In the NBA, payroll means playoffs

The Miami Heat and San Antonio Spurs: They're good, and they cost quite a bit of money. AP Photo/Lynne Sladky

If numbers never lie, then it seems you can buy your way into the NBA playoffs. The top 10 payrolls in the NBA all made it into this year's playoffs, with the Miami Heat and San Antonio Spurs coming in and third and 10th, respectively. These findings and more were revealed in the third annual ESPN The Magazine/SportingIntelligence Global Salary Survey, detailed more fully in conjunction with The Magazine's Money Issue, on sale June 14. The poll covered 278 teams in 14 leagues in seven sports in 14 countries.

It's not a new phenomenon for the NBA either. Last year's playoffs also featured all of the top 10 payrolls. However, this year one of the league's lowest payrolls qualified: the Houston Rockets. No other team in the bottom third of the league made the playoffs this year.

The NBA is the only of the big four professional sports leagues in the United States to see all of its top 10 payrolls make the playoffs. In the NFL, just three of the top 10 payrolls made the playoffs this past season: the San Francisco 49ers, Green Bay Packers and Denver Broncos. It's important to note that only 12 teams make the NFL playoffs, as compared to 16 in the NBA.

The NHL, like the NBA, features 16 teams in the postseason, making it more direct comparison. Seven of the top 10 payrolls this season made the playoffs. The league-leading Philadelphia Flyers, however, did not. In addition, all three of the bottom payrolls played extra hockey: the New York Islanders, St. Louis Blues and Ottawa Senators.

In fact, the NHL has the least disparity in US professional sports when it comes to the gap between the league's biggest and lowest spenders -- at a ratio of 1.51:1. The NFL follows closely at 1.57:1, while the NBA sits at 2.3:1.

Major League Baseball has the largest ratio at 9.14:1, the fourth highest in the world behind three European football (soccer) leagues. Yet, not all of the largest payrolls in MLB made last year's playoffs. Only 10 teams compete in the MLB playoffs, but regardless quite a few of the top payrolls watched from home in October. The Philadelphia Phillies, who were second behind the New York Yankees, missed the cut. The Boston Red Sox and Los Angeles Angels, ranked third and fourth, respectively, also missed the playoffs.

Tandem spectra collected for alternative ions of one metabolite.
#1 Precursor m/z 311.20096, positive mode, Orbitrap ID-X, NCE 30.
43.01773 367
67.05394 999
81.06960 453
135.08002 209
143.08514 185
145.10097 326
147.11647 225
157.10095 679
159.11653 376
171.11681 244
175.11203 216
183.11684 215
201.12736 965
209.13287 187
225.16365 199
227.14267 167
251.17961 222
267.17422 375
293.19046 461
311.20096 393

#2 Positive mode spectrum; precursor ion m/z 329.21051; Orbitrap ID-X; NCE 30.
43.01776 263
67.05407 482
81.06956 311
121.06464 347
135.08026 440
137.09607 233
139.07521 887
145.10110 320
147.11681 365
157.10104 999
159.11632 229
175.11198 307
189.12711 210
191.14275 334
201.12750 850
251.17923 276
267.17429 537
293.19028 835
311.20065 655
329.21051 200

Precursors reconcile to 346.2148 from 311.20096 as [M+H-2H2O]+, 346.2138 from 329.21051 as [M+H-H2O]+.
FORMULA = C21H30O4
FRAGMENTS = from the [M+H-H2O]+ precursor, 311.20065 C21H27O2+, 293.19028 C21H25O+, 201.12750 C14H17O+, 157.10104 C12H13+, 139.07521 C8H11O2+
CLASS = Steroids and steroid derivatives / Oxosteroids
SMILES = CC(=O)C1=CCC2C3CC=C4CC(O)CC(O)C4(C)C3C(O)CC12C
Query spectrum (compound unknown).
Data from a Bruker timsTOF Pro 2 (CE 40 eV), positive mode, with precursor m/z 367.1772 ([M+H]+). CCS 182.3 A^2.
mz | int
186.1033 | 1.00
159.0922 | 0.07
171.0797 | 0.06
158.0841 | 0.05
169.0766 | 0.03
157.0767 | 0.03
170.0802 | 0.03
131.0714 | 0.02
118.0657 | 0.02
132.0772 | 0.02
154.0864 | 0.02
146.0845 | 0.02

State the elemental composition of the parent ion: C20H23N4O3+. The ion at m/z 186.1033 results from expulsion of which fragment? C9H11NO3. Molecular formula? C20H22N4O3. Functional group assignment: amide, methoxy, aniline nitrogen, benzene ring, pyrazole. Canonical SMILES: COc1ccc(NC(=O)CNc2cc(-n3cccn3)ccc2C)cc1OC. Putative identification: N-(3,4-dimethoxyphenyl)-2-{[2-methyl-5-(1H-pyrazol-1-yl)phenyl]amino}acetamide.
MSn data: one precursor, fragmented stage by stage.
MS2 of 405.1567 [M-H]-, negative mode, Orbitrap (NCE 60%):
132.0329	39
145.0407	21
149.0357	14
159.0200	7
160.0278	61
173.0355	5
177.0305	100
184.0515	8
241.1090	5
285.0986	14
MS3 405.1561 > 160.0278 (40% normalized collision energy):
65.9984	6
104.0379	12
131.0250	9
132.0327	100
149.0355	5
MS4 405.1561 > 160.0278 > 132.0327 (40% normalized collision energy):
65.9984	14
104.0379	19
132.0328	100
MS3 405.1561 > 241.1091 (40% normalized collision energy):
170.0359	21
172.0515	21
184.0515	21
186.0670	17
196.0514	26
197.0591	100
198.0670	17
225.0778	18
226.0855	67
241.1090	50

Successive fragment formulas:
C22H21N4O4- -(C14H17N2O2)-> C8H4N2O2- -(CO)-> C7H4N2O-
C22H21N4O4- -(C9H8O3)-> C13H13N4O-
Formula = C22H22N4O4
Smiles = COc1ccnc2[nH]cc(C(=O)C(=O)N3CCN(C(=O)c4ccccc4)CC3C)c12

The NFL and NHL both have hard salary caps and floors, predictably making their ratios low, while MLB and NBA rules allow for a much broader range of salaries. But why is the NBA the only league where the top payrolls tend to make the playoffs?

Larry Coon, an NBA salary cap expert, hypothesizes it could be because there are fewer players on the floor at once, meaning the abilities of one player can have a bigger impact. He also believes the talent curve is distributed differently in basketball, allowing star players to have a greater impact on the game. However, he notes, a quarterback or star pitcher might have a similar effect.

In addition, the luxury tax in the NBA compounds the high salaries by tacking on additional costs. His calculations for this season have six of the top 10 teams paying the luxury tax, with the Los Angeles Lakers at a high of approximately $29 million and the Heat following at $13 million.

NBA teams will have to spend even more to keep their stars in the future. In the past, including this season, teams have paid $1 for every $1 a team's payroll is above the luxury tax threshold. Beginning next season, tax rates will begin at $1.50 and will increase with each $5 million a team is above the threshold. Repeat offenders -- defined as teams who have paid the luxury tax in at least four of the previous five seasons -- will pay even more, with an additional $1 for each $5 million increment.